When Lex Levinrad arrived on the shores of sunny Boca Raton, Fla., in 2003, he had never bought an investment property. In fact, he’d rented his entire life.
Suffice it to say, he was amazed when he noticed his new bosses pulling in some serious cash each and every month from storm-damaged and other distressed real estate properties.
“I watched as we drove around picking up rents from 11 or 12 houses,” Levinrad tells Deals & Dollars Weekly. “I thought, ‘How can these guys who aren’t even 40 years old own so many houses? How is that physically possible?’”
Their secret, he said, is the same one that has made Levinrad a nationally-recognized real estate educator more than a decade and 500 house deals later: other people’s money.
“After I learned the mechanics of how you can use borrowed funds to buy a property, I realized it is not that difficult,” he said.
Distressed Properties: An Investment Gold Mine
When most people think about real estate, especially those who are just getting started, their minds may wander over agents, property listings, but rarely extend beyond what Levinrad described as an underworld of wholesale real estate investors who play by an entirely different—and more lucrative—set of rules by investing in distressed properties.
Distressed properties are real estate traditionally described as having hurricane, water or fire damage that cannot be insured, and therefore are unable of being mortgaged by a bank. Property whose owner is facing or in foreclosure, or that is already seized (known as REOs, or real estate owned by the bank) also fits that definition.
One other distinction between distressed properties and other real estate: the banks will only sell them for cash.
Sold for anywhere from 60 to 70 cents on the dollar, Levinrad said these properties offer a wealth of opportunity and profit, with investors netting around $30,000 on a $70,000 home.
“The banks are not interested in putting these properties on the MLS for people who can quality for a mortgage. They are looking for buyers who can pay cash,” he said. “If you do have the cash, you can buy it for substantially less than what it is worth, fix it up, then resale it for what its true value is.
“The trick is just because you have to pay cash doesn’t mean you have to use your cash.”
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Buying Distressed Property with No Cash of Your Own
Just as Lex Levinrad learned while bird-dogging properties for his former bosses in Florida, you too can get in on the action with no cash or credit of your own.
First, look for companies who will front the cash for you to find a deal in exchange for a small fee. Levinrad’s Distressed Real Estate Institute is one of such institutions that lend to investors who then turn around and flip the property to someone else, making a profit on the lender’s cash.
Next, consider borrowing from friends and family. If that doesn’t work, Levinrad said it is not too difficult to find private money available from individuals in your community and across the country. It’s all about matching deals with dollars.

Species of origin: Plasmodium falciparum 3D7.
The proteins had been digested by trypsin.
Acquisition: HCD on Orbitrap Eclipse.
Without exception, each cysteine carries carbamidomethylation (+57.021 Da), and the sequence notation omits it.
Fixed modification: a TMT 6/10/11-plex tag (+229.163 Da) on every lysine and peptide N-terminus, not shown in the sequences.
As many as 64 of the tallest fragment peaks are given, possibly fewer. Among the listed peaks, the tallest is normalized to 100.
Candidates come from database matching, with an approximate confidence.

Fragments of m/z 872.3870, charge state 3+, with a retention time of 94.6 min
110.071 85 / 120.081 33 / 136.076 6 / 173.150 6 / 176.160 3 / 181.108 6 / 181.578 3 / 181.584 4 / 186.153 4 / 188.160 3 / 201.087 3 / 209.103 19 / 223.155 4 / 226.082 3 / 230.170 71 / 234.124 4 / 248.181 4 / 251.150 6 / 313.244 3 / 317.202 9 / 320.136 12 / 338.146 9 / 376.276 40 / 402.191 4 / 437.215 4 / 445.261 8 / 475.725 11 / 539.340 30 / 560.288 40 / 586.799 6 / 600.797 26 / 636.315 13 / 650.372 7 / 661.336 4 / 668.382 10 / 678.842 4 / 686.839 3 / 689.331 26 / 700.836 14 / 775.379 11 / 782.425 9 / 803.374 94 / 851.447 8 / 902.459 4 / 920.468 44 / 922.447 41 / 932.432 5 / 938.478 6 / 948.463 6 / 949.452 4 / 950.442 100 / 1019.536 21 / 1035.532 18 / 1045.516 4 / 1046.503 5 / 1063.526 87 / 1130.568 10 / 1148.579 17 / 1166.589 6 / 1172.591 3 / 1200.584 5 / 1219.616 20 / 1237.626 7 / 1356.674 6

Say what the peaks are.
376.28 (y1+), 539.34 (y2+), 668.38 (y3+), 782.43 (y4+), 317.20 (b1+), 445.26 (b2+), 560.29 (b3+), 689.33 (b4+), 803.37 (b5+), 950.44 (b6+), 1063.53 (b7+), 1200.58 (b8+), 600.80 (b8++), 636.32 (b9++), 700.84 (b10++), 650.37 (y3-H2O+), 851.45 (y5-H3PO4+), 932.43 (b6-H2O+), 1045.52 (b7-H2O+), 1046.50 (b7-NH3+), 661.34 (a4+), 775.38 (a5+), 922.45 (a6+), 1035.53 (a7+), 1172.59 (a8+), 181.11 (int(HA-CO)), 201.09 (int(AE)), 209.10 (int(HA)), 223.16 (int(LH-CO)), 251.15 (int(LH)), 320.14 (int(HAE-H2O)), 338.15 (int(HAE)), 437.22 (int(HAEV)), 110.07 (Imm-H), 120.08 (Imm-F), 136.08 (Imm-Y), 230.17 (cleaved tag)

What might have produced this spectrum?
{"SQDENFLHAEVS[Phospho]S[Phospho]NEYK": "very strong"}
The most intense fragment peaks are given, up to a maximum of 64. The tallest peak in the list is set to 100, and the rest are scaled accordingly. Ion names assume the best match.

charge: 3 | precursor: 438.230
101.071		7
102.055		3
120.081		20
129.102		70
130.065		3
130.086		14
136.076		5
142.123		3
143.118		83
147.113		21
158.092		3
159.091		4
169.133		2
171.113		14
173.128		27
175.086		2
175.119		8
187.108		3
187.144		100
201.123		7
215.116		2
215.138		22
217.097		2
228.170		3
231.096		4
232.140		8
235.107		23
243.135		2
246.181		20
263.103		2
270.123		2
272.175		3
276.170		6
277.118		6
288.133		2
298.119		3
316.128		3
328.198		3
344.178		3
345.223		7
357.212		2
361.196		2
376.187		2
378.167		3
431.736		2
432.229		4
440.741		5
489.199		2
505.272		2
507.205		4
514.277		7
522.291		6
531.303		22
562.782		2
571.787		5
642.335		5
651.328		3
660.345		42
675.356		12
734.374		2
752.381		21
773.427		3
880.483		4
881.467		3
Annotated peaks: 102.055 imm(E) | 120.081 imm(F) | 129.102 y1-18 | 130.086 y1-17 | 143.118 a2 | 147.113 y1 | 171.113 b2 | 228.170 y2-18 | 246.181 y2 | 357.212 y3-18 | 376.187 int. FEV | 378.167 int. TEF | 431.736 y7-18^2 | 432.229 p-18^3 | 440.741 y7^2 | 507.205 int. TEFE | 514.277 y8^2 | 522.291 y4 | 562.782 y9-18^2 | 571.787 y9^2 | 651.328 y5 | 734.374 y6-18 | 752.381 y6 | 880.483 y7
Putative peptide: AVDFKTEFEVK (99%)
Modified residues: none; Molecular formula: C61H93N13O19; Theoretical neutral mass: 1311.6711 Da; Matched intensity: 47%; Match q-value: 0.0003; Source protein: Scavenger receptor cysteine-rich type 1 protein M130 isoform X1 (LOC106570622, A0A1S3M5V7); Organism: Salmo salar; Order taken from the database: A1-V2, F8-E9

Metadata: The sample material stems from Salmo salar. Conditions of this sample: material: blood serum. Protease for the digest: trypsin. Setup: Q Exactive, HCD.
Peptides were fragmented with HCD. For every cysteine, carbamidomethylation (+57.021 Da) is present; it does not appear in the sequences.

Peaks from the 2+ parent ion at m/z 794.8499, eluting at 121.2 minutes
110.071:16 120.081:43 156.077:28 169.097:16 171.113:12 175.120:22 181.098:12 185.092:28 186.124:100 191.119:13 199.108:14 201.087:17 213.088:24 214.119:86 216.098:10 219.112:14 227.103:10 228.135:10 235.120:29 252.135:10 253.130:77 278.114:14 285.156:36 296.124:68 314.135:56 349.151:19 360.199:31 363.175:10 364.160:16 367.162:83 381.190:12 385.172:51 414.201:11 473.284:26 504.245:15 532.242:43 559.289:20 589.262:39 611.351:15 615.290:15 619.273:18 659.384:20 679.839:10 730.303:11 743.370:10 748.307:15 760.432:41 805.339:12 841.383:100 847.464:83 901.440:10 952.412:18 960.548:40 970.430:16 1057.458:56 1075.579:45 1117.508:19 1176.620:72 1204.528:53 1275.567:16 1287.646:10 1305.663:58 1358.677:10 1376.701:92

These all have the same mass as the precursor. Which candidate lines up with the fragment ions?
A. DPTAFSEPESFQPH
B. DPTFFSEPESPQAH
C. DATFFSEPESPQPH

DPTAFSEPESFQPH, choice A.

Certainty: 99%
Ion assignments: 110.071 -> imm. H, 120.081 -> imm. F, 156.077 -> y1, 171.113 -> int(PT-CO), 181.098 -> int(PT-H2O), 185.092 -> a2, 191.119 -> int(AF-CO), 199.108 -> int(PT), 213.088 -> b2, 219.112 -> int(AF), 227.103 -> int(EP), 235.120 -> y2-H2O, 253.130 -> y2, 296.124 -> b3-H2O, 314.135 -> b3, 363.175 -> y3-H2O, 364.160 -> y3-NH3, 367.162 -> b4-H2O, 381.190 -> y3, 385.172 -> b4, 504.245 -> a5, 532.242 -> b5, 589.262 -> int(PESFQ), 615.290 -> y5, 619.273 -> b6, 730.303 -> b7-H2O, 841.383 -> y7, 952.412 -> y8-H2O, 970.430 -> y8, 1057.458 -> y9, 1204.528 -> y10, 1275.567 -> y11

“There is $6 trillion sitting in checking accounts, CDs, and savings accounts, and money markets. There are a lot of people out there who have savings who are earning less than 1 percent on their money,” he said.
“If you can prove to them how you can give them say 10 percent of their money, and you can use their money to buy properties, fix them and rent them out, then it will be a win for you and a win for them.”
A major concern of beginners in the distressed property space is the cost of rehabbing and flipping these investments. As part of Levinrad’s real estate boot camps, one of the things he teaches is how to estimate the cost of fixing these houses so you are better able to project costs on future projects.
And it all starts not surprisingly at your local hardware store.
“The best advice I can give you is to take a notepad, go into Home Depot and just break down your components,” Levinrad said. “You can buy perfectly good 16×16 tile at Home Depot for 68 cents a piece. If you really shop, you can often find closeouts for substantially cheaper than that.”
In Boca Raton, Levinrad said you can find laborers who can tile floor for $1.25 per square foot. Add 68 cents to those costs, and you should be able to tile a 1,000-square-foot home for $2,000.
“Each component of that rehab can be broken down just like that,” he said. “If you need to spend a day at Home Depot, go to Home Depot. If you need to speak to general contractors, speak to general contractors.
“Just don’t be spending your weekends painting walls. That’s not a good use of your time.”
Levinrad said the best advice he can give for someone starting out who might be concerned about risk is to follow the path he did. You will see sooner rather than later, he said, that investing in distressed property works.
Find a situation where you can locate properties for another investor (also known as bird-dogging) who is putting up the cash or credit for the venture.
“When you get the swing of it, you can use your own cash or use the resources of others to buy properties and grow your business,” he said.